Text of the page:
King of reverse swing: How Pak PM-in-waiting Imran Khan mellowed his anti-India rhetoric

Imran Khan appears to have stuck a reconcillatory tone after getting elected.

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King of reverse swing: How Pak PM-in-waiting Imran Khan mellowed his anti-India rhetoric


A lot of people have gone gaga over Imran Khan, Pakistan’s dashing all-rounder cricketer who will now lead the country. Khan, a debonair playboy who has been married thrice, has morphed into a zealot espousing fundamentalist utterings that would make our homegrown communalists look tame by comparison.

As the PM-in-waiting, Khan appeared to offer an olive branch to India and talked about Kashmir while ignoring cross-border terrorism like a male chauvinist pig ignores tweets about the ‘Me Too’ movement. Khan lest we forget rode to power, with a huge pick-up from the military establishment keen to side line the two main parties – PPP and PML(N).

Khan, a master of ball-tampering (by his own admission) to generate reverse swing might have appeared conciliatory after becoming the premier in-waiting but let’s not forget what he said about India to come to power.

Khan, in his first televised speech, since becoming the PM-in-waiting said: “If they take one step towards us, we will take two, but at least (we) need a start. I am a person who arguably knows the most people in India because of my days in cricket. We can resolve the poverty crisis in South East Asia. The biggest problem is Kashmir," he said, suggesting that the two sides should come to the table to resolve it. 

We want to improve our relations with India, if their leadership also wants it. This blame game that whatever goes wrong in Pakistan's Balochistan is because of India and vice versa brings us back to square one," he said.  "This is not how we will grow, and it is detrimental to the sub-continent," he added.

He said good India-Pakistan relations will be beneficial for the entire region and suggested to increase trade ties between the two neighbours.

 Khan also said that he was very disappointed with the Indian media which had projected him like a "Bollywood villain" in recent weeks.

Khan, in 2011, had told CNN-IBN that even though he grew up ‘hating India’ he developed love for the country while touring it. He said: “I grew up hating India because I grew up in Lahore and there were massacres of 1947, so much bloodshed and anger. But as I started touring India, I got such love and friendship there that all this disappeared. As time passed, I realised that there’s so much we have in common. We have a similar history, there’s so much in culture that’s so similar compared to Western countries. Above all, there is so much the people of two countries (can) benefit from if we have a civilised relationship.”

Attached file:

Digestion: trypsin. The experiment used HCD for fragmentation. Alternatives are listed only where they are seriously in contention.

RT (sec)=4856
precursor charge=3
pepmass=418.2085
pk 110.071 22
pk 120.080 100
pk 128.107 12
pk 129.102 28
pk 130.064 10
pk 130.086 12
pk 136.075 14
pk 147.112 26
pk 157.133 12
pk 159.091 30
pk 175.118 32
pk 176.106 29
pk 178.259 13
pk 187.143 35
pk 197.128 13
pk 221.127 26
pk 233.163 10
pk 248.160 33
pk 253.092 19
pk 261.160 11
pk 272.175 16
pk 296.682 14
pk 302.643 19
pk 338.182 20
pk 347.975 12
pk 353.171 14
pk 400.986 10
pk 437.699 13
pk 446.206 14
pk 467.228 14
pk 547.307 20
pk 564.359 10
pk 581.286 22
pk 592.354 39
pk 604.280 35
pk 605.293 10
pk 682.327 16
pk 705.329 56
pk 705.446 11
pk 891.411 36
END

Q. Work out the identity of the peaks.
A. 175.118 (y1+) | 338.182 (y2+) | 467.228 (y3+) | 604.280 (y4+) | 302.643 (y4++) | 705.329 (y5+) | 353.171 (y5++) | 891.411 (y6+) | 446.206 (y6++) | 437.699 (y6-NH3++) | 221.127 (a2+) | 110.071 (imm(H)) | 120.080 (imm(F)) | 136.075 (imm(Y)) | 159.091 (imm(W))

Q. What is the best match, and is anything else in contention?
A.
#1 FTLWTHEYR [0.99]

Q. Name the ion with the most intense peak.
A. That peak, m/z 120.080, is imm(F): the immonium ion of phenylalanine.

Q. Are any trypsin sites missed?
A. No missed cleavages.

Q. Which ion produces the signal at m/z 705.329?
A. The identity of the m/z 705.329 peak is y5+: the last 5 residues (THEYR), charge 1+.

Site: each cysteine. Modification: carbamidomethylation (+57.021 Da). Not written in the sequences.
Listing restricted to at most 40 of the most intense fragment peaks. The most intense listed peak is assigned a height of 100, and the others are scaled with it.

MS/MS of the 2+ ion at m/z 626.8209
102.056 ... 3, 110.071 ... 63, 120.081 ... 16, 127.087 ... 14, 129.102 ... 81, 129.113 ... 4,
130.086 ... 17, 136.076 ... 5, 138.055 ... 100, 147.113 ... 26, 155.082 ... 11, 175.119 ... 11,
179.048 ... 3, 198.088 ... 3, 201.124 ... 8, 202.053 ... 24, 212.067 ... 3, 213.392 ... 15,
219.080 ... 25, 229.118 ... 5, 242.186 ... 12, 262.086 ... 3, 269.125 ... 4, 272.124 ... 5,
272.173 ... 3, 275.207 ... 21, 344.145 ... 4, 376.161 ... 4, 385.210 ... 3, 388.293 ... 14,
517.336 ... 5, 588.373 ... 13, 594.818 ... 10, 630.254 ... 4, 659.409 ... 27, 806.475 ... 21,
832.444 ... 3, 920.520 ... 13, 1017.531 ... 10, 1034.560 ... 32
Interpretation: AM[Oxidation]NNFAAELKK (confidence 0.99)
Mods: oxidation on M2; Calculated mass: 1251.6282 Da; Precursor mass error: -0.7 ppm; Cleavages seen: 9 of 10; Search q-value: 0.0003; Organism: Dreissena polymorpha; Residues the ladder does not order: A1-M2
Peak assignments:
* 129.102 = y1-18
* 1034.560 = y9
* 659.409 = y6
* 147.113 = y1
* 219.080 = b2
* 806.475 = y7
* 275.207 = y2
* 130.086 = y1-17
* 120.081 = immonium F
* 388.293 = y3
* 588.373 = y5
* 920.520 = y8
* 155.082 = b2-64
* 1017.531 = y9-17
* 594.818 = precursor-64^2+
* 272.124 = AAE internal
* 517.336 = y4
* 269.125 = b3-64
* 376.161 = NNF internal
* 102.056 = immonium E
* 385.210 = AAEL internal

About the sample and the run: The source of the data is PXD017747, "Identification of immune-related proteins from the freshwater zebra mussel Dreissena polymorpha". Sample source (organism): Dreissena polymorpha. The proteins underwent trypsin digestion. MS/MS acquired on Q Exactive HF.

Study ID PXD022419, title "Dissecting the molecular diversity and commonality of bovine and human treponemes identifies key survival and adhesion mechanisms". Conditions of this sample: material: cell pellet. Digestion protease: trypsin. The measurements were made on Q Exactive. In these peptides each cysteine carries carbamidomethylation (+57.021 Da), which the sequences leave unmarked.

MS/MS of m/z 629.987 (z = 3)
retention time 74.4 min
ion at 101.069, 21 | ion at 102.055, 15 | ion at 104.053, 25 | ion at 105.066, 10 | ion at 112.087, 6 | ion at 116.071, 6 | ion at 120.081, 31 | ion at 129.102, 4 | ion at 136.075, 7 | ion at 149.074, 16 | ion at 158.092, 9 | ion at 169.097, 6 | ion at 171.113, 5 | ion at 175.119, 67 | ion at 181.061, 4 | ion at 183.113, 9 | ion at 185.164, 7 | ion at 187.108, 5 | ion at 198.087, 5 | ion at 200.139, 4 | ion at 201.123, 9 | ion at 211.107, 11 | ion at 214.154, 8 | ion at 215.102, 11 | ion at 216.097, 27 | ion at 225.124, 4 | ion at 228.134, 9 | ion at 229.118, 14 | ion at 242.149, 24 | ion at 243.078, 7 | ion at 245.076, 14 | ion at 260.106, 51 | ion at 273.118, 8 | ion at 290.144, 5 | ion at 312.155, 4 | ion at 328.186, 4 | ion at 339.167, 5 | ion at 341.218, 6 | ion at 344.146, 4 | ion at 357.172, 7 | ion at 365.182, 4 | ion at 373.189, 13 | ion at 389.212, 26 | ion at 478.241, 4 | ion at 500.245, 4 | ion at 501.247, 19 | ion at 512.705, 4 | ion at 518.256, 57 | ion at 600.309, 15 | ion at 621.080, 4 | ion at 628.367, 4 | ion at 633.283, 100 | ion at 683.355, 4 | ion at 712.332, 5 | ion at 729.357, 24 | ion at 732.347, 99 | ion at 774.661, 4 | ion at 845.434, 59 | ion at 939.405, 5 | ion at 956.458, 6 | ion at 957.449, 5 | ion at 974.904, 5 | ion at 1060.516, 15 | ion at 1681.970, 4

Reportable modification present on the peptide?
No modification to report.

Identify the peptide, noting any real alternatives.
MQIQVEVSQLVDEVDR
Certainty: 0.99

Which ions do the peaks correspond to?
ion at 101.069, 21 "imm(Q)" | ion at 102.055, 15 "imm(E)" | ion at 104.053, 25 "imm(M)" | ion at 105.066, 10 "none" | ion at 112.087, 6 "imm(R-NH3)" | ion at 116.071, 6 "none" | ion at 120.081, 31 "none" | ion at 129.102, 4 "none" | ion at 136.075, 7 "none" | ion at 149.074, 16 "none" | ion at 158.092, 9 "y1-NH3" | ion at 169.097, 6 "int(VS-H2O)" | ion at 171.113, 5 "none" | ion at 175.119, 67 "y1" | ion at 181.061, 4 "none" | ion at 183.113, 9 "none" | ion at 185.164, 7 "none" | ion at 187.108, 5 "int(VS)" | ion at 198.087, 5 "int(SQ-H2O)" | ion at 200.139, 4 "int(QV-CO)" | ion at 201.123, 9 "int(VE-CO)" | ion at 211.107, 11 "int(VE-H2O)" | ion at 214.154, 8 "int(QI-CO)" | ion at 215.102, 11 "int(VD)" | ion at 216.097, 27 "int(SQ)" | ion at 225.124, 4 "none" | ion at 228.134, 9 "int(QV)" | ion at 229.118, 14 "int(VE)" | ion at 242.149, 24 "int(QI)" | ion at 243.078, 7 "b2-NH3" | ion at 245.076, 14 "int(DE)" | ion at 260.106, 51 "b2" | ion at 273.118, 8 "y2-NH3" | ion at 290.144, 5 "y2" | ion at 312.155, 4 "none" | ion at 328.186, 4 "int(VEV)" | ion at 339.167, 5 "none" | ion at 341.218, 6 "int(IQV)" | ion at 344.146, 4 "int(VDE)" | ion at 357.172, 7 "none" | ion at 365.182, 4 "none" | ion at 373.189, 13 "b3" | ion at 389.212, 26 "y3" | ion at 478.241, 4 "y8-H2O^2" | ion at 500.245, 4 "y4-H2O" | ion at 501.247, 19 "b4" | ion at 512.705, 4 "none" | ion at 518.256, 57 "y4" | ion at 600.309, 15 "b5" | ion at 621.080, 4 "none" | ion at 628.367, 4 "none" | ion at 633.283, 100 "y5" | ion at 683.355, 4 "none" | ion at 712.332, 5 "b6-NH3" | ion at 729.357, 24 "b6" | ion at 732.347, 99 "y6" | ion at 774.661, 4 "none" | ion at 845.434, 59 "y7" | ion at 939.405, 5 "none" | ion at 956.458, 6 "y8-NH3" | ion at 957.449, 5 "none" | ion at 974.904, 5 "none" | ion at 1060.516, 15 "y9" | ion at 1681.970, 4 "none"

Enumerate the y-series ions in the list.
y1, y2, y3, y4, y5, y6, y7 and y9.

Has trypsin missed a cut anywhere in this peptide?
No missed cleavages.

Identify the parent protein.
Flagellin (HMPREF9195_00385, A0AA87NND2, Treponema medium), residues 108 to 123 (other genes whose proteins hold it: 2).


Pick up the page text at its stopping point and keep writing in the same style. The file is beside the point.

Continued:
However, come 2018, Khan appeared in no mood to give love a chance, as he went so far as to call former Pak PM Nawaz Sharif an Indian agent, slamming his ‘love fest with Modi’.

He said a couple of days before the election: “Much as I appreciate Nawaz campaigning for PTI through his now-obvious love fest with Modi, to save his corruption & business interests; I am alarmed that at the rate he is speaking Modi's language PTI may not be able to take in the massive exodus from PMLN.”

After the surgical strikes in 2016, Khan had said: “Even if there is a tiny blast in India, they point fingers towards Pakistan without any evidence or probe”. Not all Pakistanis are as cowardly as Nawaz Sharif. There is no bigger lie than Pakistan inciting unrest in Jammu and Kashmir. It’s been 26 years the Indian Army is in Kashmir and the people there are fed up. Human rights are being violated and people are being sacrificed.”

He had said on Sharif: “Now when he knows that his party is facing certain defeat in the elections, he is saying the elections are going to be rigged.  Even the Indian media is now beating out the narrative that the elections will be rigged. It is a big conspiracy against the state of Pakistan," he added.

"He tried to do this through the Dawn leaks and then by claiming that the Pakistani establishment was behind the Mumbai terror attacks.”

Claiming that India, along with the international establishment wanted a ‘weak government in Pakistan’. He said: "The international establishment who are creating doubts about the elections want a weak government which can be controlled like robots but that will not happen now because the people of Pakistan wanted true democracy and the wind of change would be seen in the elections.”

Khan might be rubber-stamped by the Pak defence establishment to lead their country, but it appears that his cricketing ability to make the ball change direction at the last moment will continue into his political career.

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